Welcoming the Stranger: Ways to Learn About and Serve Some of the Least Among Us

Summary: There are men and women, boys and girls, fleeing from violence, war and persecution. And now as they are displaced from what was once “home,” refugees turn to the nations for a place to make their new home. How can we as followers of Jesus respond? How should we?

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What a weekend this has been! In addition to it being Chinese New Year, the news of President Donald Trump’s executive order “Protecting the Nation From Foreign Terrorist Entry Into the United States” was announced on Friday, January 27, 2017.  Social media went nuts and concerned people in and out of our church community asked me, “What can I do?” “How can I respond?”

Personally, this executive order feels close to home. My parents are immigrants. My grandfather was one of the first Chinese immigrants to Boston, arriving in 1901. I’m as complexly American as apple pie, egg foo yung and Braintree High School’s varsity sports teams (lettering in 3 sports, pre-Title IX). Although the current restricted groups are from 7 predominantly Muslim nations, a longer view of history reminds me that the Japanese Americans were incarcerated by FDR during WWII and the Chinese were excluded from entering the US in 1882. Tragically, human brokenness is not restricted to geography, people group or nation state.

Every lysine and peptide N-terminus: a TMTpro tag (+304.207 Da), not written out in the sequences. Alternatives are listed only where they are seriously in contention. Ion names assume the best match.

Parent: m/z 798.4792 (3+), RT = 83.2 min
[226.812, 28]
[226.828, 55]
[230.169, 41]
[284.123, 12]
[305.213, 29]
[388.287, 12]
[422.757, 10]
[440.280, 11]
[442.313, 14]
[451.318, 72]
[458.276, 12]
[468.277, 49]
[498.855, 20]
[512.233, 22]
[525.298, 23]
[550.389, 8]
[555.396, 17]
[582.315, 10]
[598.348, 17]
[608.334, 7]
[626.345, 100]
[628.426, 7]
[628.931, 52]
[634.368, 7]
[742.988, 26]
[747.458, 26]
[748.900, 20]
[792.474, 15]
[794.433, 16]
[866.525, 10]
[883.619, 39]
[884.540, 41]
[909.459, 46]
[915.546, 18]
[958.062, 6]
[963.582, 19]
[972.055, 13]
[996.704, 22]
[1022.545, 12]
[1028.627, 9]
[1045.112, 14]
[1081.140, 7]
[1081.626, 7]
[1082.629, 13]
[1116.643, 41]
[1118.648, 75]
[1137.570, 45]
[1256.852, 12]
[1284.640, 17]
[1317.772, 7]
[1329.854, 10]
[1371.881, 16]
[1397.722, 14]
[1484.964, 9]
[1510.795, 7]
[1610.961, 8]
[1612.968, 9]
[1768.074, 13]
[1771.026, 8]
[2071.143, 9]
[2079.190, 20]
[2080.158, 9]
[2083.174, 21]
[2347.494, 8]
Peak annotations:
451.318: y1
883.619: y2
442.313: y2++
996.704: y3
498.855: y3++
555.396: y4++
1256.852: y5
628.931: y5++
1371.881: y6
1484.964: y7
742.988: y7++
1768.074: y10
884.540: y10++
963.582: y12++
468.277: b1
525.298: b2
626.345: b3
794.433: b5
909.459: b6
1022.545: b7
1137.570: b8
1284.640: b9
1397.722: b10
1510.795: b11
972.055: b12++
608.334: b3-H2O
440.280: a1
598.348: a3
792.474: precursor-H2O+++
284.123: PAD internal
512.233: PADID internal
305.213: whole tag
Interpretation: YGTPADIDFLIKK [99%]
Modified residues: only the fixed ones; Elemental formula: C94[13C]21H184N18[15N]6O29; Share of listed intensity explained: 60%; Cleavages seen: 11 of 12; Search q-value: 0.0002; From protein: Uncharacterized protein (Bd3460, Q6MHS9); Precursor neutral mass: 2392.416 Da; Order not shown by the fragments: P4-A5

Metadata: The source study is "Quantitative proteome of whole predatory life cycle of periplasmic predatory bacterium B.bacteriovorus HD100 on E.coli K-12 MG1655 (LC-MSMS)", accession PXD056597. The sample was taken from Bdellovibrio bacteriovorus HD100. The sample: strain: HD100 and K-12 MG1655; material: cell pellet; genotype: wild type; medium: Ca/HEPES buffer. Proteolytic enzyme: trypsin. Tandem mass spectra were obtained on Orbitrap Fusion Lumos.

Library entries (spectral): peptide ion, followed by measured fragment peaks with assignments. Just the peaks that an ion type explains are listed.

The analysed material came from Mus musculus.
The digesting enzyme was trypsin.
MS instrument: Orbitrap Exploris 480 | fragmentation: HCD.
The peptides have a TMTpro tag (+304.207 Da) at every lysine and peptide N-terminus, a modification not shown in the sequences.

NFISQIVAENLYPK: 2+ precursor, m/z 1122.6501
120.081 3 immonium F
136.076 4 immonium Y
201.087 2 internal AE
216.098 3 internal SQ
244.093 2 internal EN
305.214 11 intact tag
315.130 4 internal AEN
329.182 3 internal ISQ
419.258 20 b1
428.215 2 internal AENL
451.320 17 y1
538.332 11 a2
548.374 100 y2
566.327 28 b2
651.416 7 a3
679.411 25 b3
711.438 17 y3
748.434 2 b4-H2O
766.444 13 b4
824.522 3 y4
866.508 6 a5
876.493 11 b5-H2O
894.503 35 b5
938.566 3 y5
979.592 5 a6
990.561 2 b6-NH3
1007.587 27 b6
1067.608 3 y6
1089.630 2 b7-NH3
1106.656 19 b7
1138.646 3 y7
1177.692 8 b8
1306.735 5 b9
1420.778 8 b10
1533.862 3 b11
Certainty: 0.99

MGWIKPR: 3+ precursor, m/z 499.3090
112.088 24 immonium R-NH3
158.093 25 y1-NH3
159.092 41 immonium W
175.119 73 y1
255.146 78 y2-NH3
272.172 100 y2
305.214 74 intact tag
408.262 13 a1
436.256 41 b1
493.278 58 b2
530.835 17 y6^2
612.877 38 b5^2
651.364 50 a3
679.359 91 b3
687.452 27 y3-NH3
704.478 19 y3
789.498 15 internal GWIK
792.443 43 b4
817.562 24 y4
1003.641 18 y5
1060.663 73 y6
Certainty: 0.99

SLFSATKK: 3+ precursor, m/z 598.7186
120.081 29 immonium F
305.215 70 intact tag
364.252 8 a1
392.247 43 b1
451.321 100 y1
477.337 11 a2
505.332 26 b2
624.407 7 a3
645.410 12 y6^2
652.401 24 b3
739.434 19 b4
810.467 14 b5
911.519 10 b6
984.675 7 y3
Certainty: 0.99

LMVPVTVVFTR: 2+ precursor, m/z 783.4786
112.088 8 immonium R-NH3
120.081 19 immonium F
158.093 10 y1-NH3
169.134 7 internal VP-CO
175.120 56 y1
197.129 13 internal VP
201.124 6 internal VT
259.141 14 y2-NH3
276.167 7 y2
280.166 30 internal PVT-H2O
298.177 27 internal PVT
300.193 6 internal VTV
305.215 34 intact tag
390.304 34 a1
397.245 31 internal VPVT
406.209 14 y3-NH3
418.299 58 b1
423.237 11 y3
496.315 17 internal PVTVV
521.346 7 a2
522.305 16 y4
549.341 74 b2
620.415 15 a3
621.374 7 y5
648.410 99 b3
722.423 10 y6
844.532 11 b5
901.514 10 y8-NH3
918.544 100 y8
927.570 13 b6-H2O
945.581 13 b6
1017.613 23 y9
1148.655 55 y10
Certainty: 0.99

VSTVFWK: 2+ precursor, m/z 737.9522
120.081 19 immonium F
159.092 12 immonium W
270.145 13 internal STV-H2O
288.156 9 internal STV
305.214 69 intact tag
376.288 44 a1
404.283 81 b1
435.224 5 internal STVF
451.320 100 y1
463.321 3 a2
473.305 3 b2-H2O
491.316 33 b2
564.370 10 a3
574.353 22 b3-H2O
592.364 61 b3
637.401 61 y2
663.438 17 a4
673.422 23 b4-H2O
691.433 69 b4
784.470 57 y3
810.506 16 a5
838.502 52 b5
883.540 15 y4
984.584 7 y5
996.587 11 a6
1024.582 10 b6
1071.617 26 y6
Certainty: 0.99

Now, we’re confronted with the largest number of people on the move since WW II. According to the UN High Commissioner for Refugees (UNHCR), at the end of 2015, 63.5 million people or one out of every 113 people on earth or a little under 1% of the earth’s population is either "an asylum-seeker, internally displaced or a refugee." It’s a 5.8 million increase on the year before. (

These are men and women, boys and girls, fleeing from violence, war and persecution. They are desperate, wounded emotionally and many are without hope. They want the normal human yearnings of life – a safe place to raise their kids, the dignity of work so they can provide for their families, and the freedom of religion. And now as they are displaced from what was once “home,” refugees turn to the nations for a place to make their new home. How can we as followers of Jesus respond? How should we?